I know some companies already do this, but I think everyone would be wise to have loaner programs in place where software engineers switch teams for a short time to gain insight on different ways of doing things and perspective on other parts of the engineering org, perhaps even extending to customer service and other business-y functions. The experience will make them better engineers, not to mention the gain from building personal relationships across the org.
Become an expert
Another way to grow is to dig deep and become an expert in an area that interests you. Read the documentation, follow relevant releases and blogs, try to get assigned tasks in that area or initiate your own projects.
Writing is always a good idea, but for this career path writing about what you learn is especially useful. It can be internally in whatever tool your org uses for group communication or externally in your own blog. Writing has two advantages for you:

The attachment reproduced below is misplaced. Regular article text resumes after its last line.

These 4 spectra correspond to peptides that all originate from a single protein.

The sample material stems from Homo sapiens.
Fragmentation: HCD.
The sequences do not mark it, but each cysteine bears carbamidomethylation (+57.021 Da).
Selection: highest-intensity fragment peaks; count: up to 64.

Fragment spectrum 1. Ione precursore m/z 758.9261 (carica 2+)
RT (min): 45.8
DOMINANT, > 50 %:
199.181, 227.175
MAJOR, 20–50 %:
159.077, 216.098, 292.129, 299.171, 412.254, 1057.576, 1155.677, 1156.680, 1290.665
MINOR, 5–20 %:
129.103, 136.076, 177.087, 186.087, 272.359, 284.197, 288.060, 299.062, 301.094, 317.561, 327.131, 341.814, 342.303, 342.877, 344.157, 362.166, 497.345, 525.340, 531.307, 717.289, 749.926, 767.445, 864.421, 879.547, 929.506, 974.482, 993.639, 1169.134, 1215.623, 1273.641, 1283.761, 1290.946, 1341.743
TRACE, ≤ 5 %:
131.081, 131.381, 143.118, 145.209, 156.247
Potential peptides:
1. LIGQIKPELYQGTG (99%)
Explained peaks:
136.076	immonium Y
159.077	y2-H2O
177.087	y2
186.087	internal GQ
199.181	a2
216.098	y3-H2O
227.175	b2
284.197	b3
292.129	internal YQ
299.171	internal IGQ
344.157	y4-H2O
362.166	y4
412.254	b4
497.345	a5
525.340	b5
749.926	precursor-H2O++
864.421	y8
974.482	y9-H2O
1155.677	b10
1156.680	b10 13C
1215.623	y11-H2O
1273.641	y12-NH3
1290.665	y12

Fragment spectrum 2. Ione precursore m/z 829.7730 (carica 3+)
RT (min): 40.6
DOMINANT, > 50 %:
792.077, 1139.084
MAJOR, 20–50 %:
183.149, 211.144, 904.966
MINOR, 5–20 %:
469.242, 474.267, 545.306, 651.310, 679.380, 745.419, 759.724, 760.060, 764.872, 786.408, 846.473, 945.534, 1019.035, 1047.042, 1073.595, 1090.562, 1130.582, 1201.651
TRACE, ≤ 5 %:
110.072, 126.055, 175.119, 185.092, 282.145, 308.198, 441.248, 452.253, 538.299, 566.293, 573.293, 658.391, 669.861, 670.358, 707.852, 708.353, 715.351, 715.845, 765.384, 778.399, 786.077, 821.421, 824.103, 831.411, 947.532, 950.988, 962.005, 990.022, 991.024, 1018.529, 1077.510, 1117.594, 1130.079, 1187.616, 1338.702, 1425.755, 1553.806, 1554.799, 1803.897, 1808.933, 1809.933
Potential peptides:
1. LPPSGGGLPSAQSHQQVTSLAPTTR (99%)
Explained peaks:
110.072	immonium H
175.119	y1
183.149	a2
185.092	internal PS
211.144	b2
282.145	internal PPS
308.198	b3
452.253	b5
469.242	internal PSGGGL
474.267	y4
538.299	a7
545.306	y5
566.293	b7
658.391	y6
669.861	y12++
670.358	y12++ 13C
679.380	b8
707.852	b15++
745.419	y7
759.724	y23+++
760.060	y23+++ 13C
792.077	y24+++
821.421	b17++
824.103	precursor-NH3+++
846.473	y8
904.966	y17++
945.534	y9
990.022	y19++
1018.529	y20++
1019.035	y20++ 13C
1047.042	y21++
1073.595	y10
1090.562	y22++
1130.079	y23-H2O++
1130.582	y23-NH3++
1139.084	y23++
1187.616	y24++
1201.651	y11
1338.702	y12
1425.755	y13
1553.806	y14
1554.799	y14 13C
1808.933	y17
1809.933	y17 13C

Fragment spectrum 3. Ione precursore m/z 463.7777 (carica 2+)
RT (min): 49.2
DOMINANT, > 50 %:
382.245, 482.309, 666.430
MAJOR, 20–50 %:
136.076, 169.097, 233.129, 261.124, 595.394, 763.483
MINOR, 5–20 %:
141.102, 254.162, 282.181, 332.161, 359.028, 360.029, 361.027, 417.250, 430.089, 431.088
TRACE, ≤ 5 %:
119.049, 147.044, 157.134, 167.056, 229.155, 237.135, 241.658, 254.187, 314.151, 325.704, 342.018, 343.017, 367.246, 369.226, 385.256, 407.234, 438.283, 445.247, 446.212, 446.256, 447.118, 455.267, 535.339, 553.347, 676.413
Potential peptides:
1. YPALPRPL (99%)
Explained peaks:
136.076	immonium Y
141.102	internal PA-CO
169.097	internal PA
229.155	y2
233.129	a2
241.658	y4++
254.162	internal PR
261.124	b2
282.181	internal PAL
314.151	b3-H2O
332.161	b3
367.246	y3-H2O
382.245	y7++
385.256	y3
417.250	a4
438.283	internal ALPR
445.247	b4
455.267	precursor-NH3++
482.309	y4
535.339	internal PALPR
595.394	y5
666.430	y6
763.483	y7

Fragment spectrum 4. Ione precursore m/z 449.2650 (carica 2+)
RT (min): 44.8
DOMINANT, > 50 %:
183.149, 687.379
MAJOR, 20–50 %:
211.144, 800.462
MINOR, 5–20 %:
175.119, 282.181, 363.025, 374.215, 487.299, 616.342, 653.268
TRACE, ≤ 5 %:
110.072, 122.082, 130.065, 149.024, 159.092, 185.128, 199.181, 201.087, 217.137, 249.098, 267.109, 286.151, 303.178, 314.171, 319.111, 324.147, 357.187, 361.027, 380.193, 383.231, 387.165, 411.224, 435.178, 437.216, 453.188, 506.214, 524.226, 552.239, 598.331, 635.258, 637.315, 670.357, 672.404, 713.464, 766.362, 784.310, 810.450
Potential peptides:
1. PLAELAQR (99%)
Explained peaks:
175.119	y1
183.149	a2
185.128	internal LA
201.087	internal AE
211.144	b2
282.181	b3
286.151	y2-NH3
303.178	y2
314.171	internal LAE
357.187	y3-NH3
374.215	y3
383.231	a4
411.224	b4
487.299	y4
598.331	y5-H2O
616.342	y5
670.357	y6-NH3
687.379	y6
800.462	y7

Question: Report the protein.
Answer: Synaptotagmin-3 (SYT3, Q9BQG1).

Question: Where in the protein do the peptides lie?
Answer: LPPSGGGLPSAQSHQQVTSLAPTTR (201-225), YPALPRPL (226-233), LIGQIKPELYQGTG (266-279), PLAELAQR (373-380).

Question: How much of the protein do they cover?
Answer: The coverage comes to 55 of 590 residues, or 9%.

- It forces you to become an expert. You can gloss over points you don’t quite understand, but most people will realize as they’re writing that there’s a point they don’t quite understand and go figure it out. Be that type of person.
- It positions you as an expert. If you write about it — you must know what you’re talking about, so you’re the person to talk to if there’s a problem in that area! More questions, more digging deep, more expertise. Virtuous cycle.
If you want to go down the expert path, make sure it’s something you like doing a lot — imagine becoming the go-to person on something you hate. I do not recommend.
Consider if there already is an expert on the subject in the organization. If there is — is the organization big enough to have more than one expert on this subject? If you feel there’s room — join forces with that expert, you can learn from them, and eventually they may also learn from you. If you feel there’s only room for one expert and you’re not that person — maybe you should try to become an expert in a different area. Don’t turn it into a turf war, that’s not good for anyone (not to mention it’s likely that the current expert will win).